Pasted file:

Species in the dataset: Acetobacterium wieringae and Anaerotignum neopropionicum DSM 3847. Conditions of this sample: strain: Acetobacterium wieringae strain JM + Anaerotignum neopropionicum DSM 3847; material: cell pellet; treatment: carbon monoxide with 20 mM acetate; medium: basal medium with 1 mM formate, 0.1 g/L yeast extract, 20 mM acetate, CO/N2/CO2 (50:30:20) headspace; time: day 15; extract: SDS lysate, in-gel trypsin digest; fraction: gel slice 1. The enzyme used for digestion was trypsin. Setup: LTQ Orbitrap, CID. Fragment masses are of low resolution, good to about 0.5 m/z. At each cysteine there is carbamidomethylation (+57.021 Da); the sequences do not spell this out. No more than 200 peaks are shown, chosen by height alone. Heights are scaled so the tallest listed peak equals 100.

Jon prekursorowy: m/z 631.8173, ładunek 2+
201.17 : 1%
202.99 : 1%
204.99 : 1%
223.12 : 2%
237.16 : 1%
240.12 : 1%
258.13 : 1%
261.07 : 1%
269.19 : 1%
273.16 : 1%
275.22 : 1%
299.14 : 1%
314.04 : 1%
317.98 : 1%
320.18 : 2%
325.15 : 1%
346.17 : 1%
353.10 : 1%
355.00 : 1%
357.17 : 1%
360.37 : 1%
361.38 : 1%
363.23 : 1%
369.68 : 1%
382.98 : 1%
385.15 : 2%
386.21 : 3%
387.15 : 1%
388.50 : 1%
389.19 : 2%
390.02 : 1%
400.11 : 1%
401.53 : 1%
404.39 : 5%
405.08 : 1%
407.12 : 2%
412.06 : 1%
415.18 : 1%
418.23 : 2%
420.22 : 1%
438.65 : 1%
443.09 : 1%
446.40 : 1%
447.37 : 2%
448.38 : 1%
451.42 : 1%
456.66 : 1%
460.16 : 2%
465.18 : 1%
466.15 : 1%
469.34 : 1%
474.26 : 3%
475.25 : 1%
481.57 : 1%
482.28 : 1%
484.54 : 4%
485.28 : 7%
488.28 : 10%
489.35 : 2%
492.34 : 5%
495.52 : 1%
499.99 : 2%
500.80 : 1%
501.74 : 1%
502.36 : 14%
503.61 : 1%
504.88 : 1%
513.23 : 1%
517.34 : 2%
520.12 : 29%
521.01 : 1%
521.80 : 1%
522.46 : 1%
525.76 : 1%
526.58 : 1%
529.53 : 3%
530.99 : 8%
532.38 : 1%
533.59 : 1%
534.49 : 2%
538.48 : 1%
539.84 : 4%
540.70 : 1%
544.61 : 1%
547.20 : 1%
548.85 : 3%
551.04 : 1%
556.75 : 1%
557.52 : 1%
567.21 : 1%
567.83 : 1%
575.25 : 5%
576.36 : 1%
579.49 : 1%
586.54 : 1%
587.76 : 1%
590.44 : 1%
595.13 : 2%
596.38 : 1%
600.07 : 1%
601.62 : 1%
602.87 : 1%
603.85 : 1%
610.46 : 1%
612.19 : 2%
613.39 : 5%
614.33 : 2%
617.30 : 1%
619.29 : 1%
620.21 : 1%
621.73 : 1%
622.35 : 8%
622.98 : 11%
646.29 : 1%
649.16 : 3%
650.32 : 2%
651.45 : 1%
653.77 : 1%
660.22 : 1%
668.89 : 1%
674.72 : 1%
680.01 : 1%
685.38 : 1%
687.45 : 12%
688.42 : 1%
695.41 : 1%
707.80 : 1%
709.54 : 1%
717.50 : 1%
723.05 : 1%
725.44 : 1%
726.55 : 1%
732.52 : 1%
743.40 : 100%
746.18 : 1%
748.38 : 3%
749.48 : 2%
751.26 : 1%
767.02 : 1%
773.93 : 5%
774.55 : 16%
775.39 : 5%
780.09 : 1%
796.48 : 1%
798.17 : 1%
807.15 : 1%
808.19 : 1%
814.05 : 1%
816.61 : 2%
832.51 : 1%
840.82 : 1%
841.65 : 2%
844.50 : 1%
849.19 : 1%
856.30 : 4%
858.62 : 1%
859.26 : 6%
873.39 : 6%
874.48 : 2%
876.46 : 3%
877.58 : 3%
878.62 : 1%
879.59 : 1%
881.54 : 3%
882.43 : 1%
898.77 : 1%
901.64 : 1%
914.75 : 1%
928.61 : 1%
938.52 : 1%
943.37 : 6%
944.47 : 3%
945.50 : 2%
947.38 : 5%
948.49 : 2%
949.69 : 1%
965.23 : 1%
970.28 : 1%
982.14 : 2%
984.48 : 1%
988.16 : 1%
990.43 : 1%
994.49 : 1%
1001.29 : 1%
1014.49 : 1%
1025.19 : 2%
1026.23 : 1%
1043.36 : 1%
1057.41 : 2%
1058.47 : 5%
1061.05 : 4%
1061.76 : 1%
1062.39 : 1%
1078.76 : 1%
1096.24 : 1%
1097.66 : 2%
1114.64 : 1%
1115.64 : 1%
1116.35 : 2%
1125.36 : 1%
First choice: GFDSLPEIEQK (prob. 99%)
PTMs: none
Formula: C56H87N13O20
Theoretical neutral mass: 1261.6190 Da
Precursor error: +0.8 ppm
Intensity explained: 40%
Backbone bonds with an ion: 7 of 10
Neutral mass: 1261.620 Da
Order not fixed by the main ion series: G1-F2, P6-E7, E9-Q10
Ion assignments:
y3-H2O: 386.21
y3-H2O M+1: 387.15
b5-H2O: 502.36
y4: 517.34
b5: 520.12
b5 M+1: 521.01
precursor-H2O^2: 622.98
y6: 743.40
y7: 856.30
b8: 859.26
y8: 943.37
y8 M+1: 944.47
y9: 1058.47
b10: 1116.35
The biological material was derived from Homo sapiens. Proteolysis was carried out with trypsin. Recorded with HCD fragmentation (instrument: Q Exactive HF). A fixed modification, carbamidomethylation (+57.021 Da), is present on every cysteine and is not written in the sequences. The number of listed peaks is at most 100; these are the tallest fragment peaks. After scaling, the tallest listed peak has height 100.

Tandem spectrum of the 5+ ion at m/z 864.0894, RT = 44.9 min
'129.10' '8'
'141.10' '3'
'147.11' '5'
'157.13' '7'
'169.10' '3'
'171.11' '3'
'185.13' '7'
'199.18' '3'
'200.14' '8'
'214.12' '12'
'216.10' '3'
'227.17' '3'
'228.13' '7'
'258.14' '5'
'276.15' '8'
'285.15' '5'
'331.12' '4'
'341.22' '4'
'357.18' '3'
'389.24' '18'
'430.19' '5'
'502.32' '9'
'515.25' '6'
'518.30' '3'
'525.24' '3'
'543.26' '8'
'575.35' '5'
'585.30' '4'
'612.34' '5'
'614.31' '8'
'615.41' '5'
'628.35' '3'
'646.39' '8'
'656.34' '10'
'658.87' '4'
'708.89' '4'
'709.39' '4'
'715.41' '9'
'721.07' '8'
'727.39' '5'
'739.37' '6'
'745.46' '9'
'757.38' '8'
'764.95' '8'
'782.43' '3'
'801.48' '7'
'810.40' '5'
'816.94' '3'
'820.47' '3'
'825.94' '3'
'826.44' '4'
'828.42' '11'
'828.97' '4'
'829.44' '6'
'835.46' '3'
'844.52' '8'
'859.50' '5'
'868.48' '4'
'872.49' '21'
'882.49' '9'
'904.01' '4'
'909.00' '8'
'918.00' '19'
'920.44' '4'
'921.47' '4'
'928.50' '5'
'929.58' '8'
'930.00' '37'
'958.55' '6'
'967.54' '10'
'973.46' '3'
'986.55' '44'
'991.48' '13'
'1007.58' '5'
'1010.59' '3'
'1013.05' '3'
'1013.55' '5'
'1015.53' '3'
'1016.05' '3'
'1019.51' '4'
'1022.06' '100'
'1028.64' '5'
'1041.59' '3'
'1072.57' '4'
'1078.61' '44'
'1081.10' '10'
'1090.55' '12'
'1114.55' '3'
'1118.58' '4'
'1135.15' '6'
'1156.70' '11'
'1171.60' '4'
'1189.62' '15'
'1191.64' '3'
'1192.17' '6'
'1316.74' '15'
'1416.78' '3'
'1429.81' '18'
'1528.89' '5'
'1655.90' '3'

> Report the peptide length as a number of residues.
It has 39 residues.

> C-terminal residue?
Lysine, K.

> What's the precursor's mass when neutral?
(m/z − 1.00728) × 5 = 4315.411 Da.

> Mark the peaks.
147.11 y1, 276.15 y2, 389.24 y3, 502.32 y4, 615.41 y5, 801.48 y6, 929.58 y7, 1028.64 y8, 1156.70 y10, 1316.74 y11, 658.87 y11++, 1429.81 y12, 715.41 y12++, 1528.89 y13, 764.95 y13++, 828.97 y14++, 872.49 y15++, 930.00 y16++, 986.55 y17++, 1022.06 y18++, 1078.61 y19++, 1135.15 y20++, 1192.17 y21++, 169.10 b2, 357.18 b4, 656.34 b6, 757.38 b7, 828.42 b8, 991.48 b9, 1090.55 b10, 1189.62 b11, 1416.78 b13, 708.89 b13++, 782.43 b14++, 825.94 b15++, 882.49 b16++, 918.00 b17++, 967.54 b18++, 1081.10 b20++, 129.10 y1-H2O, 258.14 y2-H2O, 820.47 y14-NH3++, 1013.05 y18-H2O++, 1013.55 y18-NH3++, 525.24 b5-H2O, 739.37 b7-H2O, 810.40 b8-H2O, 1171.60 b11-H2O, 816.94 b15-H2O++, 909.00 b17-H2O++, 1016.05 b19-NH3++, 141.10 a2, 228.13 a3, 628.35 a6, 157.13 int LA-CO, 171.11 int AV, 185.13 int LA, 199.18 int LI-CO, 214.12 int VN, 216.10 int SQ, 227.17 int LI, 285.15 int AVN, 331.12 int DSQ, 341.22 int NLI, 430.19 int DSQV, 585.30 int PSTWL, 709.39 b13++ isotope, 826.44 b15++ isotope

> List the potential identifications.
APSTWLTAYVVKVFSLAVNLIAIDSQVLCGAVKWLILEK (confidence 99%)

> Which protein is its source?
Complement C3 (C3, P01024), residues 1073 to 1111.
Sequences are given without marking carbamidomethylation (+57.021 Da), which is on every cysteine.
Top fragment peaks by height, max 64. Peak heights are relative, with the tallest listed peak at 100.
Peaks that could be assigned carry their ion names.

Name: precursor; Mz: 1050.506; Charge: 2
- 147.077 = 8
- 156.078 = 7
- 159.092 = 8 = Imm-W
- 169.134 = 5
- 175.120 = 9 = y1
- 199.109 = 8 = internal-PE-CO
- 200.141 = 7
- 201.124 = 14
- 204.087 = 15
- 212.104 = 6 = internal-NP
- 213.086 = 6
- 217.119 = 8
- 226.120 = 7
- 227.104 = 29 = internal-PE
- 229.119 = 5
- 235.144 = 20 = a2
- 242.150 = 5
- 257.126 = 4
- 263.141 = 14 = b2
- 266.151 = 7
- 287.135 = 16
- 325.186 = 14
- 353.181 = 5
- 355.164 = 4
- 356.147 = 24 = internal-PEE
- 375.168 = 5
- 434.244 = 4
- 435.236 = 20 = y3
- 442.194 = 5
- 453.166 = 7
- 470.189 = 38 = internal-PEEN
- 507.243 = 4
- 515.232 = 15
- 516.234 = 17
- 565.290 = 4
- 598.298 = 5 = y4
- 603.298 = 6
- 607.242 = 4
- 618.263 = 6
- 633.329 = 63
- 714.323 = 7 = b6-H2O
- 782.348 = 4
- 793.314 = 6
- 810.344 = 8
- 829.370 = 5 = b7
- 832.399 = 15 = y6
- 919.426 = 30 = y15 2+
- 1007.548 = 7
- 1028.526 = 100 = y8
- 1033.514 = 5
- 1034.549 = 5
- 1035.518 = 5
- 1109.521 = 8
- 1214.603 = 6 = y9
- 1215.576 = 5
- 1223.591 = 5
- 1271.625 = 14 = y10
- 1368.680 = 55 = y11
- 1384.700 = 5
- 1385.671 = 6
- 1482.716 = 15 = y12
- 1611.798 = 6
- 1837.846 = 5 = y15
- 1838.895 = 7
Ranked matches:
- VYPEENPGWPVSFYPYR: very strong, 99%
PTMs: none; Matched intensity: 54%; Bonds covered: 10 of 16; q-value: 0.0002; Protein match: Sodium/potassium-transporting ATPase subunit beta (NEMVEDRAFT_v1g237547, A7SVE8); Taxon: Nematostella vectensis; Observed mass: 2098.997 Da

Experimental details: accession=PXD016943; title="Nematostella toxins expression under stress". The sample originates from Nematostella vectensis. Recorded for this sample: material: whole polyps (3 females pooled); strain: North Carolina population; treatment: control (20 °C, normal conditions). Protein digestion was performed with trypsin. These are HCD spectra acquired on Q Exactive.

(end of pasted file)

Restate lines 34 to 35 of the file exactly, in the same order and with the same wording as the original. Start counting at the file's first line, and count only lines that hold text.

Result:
400.11 : 1%
401.53 : 1%